Posted by Eck on 04 June 2015 - 02:58 PM

So for well written video games: If a tree falls in the woods and noone is around to hear it, does it still make a sound? 


The answer is no. In fact there's probably not even a forest.


- Eck

#5231256 Line of Sight - Topdown Game

Posted by Eck on 27 May 2015 - 10:04 AM

Awesome. Do you see obstacles behind your obstacles? 


*  |  |


If the * is the smiley and |'s are walls, can you see the 2nd wall or is it obscured in shadow?


- Eck

#5230574 Line of Sight - Topdown Game

Posted by Eck on 23 May 2015 - 09:25 AM

Take a look at the asset store. Here's a free project with dynamic lighting and shadows:




- Eck

#5230525 Game Programming from 0 or using already made game engine?

Posted by Eck on 22 May 2015 - 09:24 PM

Well, at 0 experience and no game, you're a long way off from having to worry about making $100,000 in a year. If you do manage to stick with it, learn to develop games, code one, release it, and it makes 100k... Then set some aside for taxes, and set 1,500 aside for Unity. Until then, feel free to use Pro in the meantime. :)


- Eck

#5230478 Academic programmer wants to make a game

Posted by Eck on 22 May 2015 - 02:40 PM

Before you discount Unity and lump it in with GameMaker, take a look at the unity webiste. Specfically the tutorial section:



You're not just dragging widgets around and using some proprietary scripting language. You can use C# and concentrate on the game logic instead of low-level frame work code.


If you want one more step closer to the metal, try OpenGL, DirectX, or SFML as was suggested before.


But seriously, watch a few tutorials from Unity before handwaving it away. :)


- Eck

#5230303 Monogame tutorials

Posted by Eck on 21 May 2015 - 02:55 PM

MonoGame 3.4 was released April 29, 2015. That's less than a month ago.

MonoGame 3.3 was released March 16, 2015 That's about 2 months ago.

Whereas 3.2 was released in 2014.


You're not going to get a ton of walkthrough's and tutorials at the bleeding edge of releases. I'm not sure if there are any api breaking changes or not from 3.2 to 3.4, but if you're worried about it, you can always just download the 3.2 release instead.


In the early days of your game-development career, it's less about all the mega-awesome features of the new framework, and more about learning how to write games. The tutorials written in 3.2 will be more than sufficient for your needs.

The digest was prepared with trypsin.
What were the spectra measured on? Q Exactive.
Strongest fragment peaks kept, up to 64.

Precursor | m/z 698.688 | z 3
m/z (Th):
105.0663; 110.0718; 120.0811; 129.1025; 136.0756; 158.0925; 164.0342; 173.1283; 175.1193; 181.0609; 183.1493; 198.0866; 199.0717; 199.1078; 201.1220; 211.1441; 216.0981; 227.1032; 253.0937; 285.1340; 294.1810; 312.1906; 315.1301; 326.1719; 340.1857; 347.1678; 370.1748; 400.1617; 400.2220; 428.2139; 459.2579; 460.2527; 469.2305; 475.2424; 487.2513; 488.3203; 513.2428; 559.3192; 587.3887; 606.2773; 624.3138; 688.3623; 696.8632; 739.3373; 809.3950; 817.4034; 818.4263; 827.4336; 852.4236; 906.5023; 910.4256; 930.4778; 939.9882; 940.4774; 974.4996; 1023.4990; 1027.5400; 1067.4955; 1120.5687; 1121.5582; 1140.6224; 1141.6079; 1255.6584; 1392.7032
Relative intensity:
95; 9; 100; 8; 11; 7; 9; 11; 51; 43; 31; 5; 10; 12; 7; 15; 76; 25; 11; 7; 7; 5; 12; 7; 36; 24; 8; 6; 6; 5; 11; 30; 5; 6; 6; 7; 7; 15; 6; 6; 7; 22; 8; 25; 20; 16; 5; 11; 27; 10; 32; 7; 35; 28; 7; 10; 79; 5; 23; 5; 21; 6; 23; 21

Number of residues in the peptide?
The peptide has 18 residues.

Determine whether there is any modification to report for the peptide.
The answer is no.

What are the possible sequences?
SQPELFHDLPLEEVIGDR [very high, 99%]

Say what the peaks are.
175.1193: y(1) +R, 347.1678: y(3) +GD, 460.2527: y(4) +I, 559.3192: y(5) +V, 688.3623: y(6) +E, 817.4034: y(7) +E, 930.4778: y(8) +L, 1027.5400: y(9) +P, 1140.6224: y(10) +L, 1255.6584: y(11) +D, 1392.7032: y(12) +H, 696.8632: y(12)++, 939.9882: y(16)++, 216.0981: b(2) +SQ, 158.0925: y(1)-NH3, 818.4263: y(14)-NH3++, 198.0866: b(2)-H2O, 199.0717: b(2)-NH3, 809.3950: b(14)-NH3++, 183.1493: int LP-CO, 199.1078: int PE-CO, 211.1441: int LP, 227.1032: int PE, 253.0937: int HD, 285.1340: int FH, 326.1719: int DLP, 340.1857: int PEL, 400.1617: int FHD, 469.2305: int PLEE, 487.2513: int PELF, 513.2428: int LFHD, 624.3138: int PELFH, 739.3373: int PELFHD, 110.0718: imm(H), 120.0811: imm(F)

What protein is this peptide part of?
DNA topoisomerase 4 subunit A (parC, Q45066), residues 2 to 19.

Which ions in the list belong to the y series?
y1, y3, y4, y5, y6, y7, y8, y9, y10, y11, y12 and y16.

- Eck

#5229442 Anyone know a really good place to learn UE4

Posted by Eck on 17 May 2015 - 08:39 AM

Thank you but it focuses more on the blue print system but i will check it out.  If anyone can find more tuts I would be welcome to it


Terribly sorry. I searched for ue4 tutorial c++ instead. The top link appears to be a walkthrough of a First Person Shooter like project. Try that...



- Eck

#5229398 Anyone know a really good place to learn UE4

Posted by Eck on 16 May 2015 - 10:00 PM

I typed ue4 tutorial into Google. The first link was a list of all the tutorials in the official Unreal Engine channel. I'd start there.




Going with an engine is a smart choice. A first person shooter is definitely too much to handle without an engine. With an engine, it's still going to be tough if you're as new as I think you are. 


Once you start getting more comfortable with the engine and after you've make some of those simpler concept games. I'd type in ue4 fps tutorial into Google.


- Eck

#5227348 3rd person action game tutorial.

Posted by Eck on 05 May 2015 - 12:05 PM

When you say "I just learned programming with C#" and post in the beginner forums, I'm guessing you have between a few weeks and a few months of C# experience under your belt. If you haven't written any other games yet, I recommend starting much smaller than a physics based, 3D fighting game.


You asked me to point you in the right direction, so I'm going to point you over to much simpler games. Here is a great article for starting out. It covers which games you should start with and why. I can't recommend it enough:



Here's a few links to get you started with MonoGame/XNA tutorials:








You'll want to use MonoGame since XNA has been deprecated and the MonoGame community is still going strong. But XNA tutorials are still a good source of learning.


If you want to ignore my advice and jump into the deep end, search for MonoGame or XNA 3D fighting game tutorials. If you get too frustrated take a step back and try it my way. :)


- Eck